Source: Nature
Authors: Gabriella D. Kitch et al.
DOI: https://doi.org/10.1038/s43247-022-00641-0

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Intensive ocean anoxia and large δ13Ccarb perturbations during the Carnian Humid Episode (Late Triassic) in Southwest China

Abstract. 

"The Carnian Humid Episode (CHE) represents a dramatic dry to wet climate transition in the Late Triassic. Manifestations of this climate shift and its associated biological and environmental responses are not fully understood. Here, we carried out carbonate carbon isotope, trace metal, and pyrite framboid analyses at Wolonggang in southwest China to trace palaeoenvironmental changes during this critical interval. The CHE at Wolonggang is marked by the development of fine laminated carbonaceous siltstones and black shales overlying the intensely bioturbated Zhuganpo limestone deposited in the latest Julian 1. [...]". 

 

Source: Science Direct 
Authors: Zaitian Zhang et al.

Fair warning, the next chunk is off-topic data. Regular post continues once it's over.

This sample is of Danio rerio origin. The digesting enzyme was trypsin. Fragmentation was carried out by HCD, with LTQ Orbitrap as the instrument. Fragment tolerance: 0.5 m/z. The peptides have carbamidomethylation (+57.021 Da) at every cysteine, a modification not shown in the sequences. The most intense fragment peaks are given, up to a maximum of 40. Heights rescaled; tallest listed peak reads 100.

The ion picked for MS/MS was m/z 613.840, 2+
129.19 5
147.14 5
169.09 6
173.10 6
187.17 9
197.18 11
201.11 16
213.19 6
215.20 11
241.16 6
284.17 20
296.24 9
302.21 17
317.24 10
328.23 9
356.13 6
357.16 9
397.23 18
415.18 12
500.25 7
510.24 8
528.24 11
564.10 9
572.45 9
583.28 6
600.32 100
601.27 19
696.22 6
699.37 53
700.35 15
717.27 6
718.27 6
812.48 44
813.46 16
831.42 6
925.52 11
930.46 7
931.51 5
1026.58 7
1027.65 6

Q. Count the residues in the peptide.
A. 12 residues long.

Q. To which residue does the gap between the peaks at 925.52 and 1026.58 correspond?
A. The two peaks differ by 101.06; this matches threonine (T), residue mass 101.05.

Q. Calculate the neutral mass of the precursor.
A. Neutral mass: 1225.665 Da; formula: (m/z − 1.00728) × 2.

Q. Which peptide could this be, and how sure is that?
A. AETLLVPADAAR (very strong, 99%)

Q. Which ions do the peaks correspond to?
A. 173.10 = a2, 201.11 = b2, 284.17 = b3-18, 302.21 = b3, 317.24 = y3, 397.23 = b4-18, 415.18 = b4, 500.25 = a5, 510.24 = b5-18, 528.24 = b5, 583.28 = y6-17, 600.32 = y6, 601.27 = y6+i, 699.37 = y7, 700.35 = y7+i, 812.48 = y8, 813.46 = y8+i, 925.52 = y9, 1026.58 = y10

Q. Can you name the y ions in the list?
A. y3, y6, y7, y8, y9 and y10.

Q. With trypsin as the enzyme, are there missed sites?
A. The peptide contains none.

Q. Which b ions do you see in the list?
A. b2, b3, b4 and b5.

DOI: https://doi.org/10.1016/j.gloplacha.2022.103942

Read the full article here.


Iron deposition during recovery from Late Devonian oceanic anoxia: Implications of the geochemistry of the Kawame ferromanganese deposit, Nedamo Belt

Abstract. 

"The Late Devonian, during which one of the “Big Five” Phanerozoic mass extinction events occurred, was one of the most important time intervals in Earth history. Nevertheless, the paucity of deep-sea records due to subduction has hampered elucidation of the pelagic environment during the Late Devonian in Panthalassa. However, ancient hydrothermal ferromanganese sediments, which were deposited on the abyssal seafloor and then accreted onto continental margins, are preserved as umber deposits and exposed in accretionary prisms. These sediments can provide key information to characterize the paleo-ocean. [...]".

 

Source: Science Direct 
Authors: Yusuke Kuwahara et al. 
DOI: https://doi.org/10.1016/j.gloplacha.2022.103920

Read the full article here.


Constraining marine anoxia under the extremely oxygenated Permian atmosphere using uranium isotopes in calcitic brachiopods and marine carbonates

Abstract.